Can we still use the phrase ‘pot calling the kettle black’ or does that contravene the rules of political correctness? Maybe. I ask because the latest local example of this involves a man called, strangely enough, White, or as most of us know him, Raymond Blanc, celebrity chef.

M Blanc runs the two Michelin Star restaurant Le Manoir aux Quat’Saisons in Great Milton, probably the most expensive restaurant in Oxfordshire.

He is now standing up for the poor and is arguing that the organic movement costs so much only the wealthy can afford their products. “It has shot itself in the foot by creating a movement that has become elitist by being so expensive,” he says.

“Normally my heart is organic. All of Le Manoir is totally organic. The moment I came in, there were no chemicals. But it’s easier on vegetables than it is for fruit. Organic uses lots of copper and sulfates and I don’t like that. It leaves permanent copper residues in the soil which are very undesirable if you’re trying to keep chickens.

“I will abandon my principles and the new Le Manoir orchard won’t be organic, but LEAF (Linking Environment and Farming).”

LEAF is a charity which sets voluntary sustainability standards for farmers.

The Soil Association hit back. Peter Melchett, its policy director, pointed out that “Raymond Blanc is out of date. In England hundreds of schools and some hospitals have included some organic food without needing to increase the cost of the meal, and in some cases have even saved money by sourcing locally and seasonally”.

It’s a finely balanced argument, but a bit rich coming from Raymond Blanc running a restaurant where a meal for two could cost over £200.

The last organic purple sprouting I bought from Charles Bennet’s organic farm in Sandy Lane, Tiddington, cost less than £2 and the PYO at Rectory Farm in Stanton St John is very good value.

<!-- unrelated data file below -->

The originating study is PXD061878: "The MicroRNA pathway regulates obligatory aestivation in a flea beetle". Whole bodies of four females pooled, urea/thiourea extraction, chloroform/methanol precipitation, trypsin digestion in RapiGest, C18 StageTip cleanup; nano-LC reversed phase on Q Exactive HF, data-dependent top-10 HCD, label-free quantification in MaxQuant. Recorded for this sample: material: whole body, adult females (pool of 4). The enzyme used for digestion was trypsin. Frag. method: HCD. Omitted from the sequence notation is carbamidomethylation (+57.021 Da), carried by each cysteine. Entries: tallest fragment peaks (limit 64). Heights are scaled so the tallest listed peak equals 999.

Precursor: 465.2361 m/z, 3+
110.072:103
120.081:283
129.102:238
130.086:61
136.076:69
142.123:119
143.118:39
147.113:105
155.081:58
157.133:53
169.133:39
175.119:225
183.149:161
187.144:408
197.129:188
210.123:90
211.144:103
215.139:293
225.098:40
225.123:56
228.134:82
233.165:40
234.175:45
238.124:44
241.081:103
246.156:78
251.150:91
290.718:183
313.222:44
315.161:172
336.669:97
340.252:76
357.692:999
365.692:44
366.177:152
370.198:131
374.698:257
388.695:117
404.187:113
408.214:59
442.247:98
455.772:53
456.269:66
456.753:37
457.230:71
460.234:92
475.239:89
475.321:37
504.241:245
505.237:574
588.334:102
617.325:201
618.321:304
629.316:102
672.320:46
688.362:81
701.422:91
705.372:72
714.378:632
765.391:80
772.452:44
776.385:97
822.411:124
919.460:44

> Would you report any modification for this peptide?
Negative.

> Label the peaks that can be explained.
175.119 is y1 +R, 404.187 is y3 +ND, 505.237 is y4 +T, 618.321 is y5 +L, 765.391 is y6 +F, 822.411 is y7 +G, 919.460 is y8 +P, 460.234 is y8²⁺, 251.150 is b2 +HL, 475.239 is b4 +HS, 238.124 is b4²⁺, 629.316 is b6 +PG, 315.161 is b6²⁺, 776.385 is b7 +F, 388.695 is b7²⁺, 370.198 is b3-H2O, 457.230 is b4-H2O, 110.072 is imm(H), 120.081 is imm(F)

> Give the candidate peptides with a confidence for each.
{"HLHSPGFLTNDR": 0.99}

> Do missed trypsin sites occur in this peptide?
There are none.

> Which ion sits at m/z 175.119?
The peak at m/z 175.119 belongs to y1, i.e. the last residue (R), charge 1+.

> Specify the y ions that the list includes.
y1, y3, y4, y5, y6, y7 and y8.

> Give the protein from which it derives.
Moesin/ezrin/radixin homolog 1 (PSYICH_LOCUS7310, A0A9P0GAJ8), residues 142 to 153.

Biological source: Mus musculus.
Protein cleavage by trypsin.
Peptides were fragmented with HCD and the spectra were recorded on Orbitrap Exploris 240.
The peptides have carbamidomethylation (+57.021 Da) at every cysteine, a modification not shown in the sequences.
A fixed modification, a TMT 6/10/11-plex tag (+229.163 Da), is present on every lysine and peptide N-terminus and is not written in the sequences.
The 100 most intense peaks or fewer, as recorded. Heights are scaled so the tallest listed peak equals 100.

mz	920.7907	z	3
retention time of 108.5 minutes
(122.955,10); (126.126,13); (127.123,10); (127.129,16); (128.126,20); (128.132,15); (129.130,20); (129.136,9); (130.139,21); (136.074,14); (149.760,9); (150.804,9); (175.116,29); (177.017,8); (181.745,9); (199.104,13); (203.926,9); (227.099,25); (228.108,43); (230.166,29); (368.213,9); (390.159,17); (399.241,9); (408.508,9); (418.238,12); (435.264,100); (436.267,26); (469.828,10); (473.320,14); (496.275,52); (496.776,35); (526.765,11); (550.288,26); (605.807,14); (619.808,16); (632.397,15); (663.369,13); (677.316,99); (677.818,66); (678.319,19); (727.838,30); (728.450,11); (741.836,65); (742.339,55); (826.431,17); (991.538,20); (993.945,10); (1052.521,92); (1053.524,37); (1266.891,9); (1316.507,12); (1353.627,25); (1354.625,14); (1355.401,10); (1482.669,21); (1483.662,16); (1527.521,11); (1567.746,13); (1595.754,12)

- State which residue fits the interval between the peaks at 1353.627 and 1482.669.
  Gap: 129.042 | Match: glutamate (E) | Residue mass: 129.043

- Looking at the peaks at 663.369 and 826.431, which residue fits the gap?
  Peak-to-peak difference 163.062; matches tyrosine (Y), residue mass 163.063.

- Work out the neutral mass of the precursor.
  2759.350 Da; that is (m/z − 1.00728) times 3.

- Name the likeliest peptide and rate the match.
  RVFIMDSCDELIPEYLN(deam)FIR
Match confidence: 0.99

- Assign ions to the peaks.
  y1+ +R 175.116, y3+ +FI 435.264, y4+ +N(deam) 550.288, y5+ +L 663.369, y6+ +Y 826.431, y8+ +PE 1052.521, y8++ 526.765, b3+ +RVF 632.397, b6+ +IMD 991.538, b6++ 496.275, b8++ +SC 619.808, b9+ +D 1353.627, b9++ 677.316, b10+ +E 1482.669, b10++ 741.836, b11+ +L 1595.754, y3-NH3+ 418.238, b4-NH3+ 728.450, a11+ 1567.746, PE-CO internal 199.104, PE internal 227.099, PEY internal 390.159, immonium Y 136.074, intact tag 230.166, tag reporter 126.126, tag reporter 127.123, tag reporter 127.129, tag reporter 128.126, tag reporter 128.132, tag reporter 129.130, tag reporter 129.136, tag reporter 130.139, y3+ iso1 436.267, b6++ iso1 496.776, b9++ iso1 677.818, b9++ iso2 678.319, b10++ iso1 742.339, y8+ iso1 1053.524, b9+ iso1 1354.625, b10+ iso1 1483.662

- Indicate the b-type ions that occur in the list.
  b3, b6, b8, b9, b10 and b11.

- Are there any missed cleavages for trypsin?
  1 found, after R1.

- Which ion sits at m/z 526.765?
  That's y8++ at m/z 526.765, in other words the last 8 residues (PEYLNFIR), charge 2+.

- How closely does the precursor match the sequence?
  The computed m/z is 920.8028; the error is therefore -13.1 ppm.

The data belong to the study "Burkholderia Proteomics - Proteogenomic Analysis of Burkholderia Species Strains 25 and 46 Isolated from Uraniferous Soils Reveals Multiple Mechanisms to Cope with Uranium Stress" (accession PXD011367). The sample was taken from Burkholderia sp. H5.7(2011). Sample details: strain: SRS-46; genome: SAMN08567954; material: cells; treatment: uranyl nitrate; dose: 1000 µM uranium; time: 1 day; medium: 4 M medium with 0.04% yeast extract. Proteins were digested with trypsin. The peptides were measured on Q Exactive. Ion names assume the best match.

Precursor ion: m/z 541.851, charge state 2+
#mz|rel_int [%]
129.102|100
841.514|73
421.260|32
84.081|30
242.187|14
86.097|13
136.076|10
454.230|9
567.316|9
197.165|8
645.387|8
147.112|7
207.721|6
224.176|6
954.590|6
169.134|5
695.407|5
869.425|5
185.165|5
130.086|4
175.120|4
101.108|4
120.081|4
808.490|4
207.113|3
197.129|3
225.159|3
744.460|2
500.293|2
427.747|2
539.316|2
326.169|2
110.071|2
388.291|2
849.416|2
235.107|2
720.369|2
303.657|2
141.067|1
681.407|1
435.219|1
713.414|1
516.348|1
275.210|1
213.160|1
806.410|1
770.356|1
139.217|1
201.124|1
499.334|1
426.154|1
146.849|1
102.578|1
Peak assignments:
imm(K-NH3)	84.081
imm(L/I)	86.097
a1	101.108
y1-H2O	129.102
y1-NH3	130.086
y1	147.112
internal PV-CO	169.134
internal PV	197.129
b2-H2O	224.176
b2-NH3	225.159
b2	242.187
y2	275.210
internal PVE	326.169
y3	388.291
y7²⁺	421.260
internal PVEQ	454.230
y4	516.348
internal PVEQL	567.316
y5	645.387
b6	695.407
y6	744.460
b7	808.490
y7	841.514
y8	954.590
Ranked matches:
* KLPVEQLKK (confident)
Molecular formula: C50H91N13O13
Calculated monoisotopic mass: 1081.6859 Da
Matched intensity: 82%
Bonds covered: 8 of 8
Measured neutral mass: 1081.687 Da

Of course I wouldn’t know if the food at Le Manoir is very good value for money because I haven’t eaten there. The closest I came was having a cup of coffee… maybe.

I was interviewing Raymond Blanc and arrived in a distinctly un-Le-Manoir-like car with the hole in my exhaust pipe announcing my arrival. The receptionist said M Blanc would be down shortly, but would I like to wait in the sitting room?

This was pleasant enough and so was the waiter who asked if I would like a cup of coffee. “Yes, decaffeinated, no sugar and a little milk.” As he departed to prepare it, M Blanc arrived. “Bill, how good to meet you. Let me show you around the room,” he said in that extraordinarily thick French accent and gave me the grand tour of the room including the windows, the curtains, the sofas and the carpet.

After 10 minutes the coffee arrived and exactly at that moment we left for a tour of the lawn. While we stood in the middle of the yard, a waiter arrived carrying a table, plonked it in front of us and asked if I would like a cup of coffee. So I ordered a second time. As soon as it arrived M Blanc jumped up and said I must see the kitchen.

The kitchen was indeed a revelation and the staff obviously adored their boss and were eager to offer us a cup of coffee. The arrival of this beverage was a signal for M Blanc to show me the garden.

It was glorious, a living example of his ideas about being organic. Here was a man in control of his ideas. He put them into practice.

He was also in control of his waiters who followed us and asked if we wanted a cup of coffee in the middle of the leek bed.

They arrived with the pot as we finished inspecting the Le Manoir pool and M Blanc started our journey to inspect the new apartments he had designed.

These were dripping in sensuality, several had no doors inside so you could always see the object of your desire. Fortunately I could also see the object of my desire, the ever patient waiter asking if I would like a cup of coffee. “Yes,” I replied, a bit too eagerly. He disappeared and Raymond and I explored four different exotic suites.

When the coffee arrived Raymond said he would taste it first. It was not hot enough for him and he sent it back. I waved goodbye reluctantly to the coffee and to M Blanc. After five cups of ‘almost’ coffees it was time to go. I was a bit confused.

Was I in Raymond Blancs’s magnificent restaurant or in Woody Allen’s most malevolent movie? And would this man who caters for the rich stand up for the poor? Maybe.